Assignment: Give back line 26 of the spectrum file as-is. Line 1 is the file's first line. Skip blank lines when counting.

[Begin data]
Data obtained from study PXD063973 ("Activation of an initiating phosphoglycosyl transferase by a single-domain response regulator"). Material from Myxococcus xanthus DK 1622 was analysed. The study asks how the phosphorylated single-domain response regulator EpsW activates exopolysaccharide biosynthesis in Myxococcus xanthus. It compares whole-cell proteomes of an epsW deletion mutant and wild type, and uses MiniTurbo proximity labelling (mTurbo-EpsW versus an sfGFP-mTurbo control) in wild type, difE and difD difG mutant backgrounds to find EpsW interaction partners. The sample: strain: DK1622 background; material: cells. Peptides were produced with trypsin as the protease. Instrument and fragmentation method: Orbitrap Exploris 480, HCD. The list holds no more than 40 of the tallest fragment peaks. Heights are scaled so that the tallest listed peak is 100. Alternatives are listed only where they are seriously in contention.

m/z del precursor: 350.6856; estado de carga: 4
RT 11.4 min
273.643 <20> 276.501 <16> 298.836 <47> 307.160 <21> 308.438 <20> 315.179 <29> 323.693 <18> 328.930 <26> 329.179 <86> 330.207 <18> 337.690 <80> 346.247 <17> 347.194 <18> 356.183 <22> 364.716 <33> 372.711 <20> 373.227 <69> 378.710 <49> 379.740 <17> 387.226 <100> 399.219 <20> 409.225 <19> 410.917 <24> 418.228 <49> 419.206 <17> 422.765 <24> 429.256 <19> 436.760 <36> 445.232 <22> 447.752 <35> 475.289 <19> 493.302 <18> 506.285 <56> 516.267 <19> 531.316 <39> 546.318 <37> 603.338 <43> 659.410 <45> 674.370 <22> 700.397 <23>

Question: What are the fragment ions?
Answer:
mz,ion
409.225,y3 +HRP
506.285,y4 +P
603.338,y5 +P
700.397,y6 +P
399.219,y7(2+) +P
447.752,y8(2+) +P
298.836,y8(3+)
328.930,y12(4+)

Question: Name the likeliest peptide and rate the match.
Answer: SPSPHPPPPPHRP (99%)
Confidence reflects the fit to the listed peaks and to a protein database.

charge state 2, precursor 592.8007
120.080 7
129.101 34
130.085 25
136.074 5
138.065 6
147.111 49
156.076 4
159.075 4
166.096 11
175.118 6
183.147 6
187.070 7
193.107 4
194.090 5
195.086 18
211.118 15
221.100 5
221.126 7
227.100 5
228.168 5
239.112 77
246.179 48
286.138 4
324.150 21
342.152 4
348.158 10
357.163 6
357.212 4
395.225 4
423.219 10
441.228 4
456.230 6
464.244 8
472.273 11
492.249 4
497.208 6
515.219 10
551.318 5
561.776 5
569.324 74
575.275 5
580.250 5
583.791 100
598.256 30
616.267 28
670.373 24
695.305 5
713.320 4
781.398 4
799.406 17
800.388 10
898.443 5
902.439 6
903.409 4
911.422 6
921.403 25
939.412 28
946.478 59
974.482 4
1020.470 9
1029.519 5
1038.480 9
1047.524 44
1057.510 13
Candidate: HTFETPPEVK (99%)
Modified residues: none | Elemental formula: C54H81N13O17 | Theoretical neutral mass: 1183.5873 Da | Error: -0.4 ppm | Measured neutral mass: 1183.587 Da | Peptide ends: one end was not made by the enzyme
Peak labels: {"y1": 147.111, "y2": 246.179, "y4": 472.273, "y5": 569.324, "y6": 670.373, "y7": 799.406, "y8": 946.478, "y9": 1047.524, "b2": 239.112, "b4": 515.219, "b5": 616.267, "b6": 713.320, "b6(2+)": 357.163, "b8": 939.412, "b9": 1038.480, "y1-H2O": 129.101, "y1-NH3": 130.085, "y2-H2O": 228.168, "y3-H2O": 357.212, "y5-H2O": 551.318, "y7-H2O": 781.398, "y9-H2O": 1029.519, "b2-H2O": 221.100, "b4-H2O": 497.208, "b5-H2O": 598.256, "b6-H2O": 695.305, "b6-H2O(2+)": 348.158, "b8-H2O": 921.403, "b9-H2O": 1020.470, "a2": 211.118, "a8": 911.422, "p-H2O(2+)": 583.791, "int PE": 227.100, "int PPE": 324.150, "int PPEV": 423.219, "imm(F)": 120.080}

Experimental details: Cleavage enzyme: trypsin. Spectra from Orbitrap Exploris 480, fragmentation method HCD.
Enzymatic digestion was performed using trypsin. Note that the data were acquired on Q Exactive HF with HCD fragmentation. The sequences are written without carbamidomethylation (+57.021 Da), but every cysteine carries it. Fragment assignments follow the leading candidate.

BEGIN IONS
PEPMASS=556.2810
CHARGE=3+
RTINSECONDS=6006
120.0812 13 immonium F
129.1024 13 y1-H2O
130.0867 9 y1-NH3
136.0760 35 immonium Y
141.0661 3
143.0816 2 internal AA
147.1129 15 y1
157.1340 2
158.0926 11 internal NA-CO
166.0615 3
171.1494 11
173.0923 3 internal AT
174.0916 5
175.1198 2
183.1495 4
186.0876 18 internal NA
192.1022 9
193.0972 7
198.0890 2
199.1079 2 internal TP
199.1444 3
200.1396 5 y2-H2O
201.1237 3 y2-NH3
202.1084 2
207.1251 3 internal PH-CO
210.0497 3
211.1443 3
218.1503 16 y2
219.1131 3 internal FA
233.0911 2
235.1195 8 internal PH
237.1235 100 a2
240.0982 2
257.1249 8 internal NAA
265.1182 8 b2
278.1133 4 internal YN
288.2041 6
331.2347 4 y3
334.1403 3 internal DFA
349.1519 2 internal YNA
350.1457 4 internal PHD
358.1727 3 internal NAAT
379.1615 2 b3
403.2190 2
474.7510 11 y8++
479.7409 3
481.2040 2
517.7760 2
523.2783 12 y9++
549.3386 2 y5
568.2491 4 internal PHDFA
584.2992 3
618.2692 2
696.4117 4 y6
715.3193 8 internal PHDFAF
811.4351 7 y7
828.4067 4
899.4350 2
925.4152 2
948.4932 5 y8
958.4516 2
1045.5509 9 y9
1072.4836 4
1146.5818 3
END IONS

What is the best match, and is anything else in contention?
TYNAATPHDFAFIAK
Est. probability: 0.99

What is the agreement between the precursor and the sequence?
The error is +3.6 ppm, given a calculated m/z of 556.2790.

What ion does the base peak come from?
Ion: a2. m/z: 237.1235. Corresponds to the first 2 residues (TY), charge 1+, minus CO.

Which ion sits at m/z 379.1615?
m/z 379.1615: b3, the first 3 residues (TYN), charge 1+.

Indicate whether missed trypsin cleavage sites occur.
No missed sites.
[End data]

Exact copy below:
156.076 4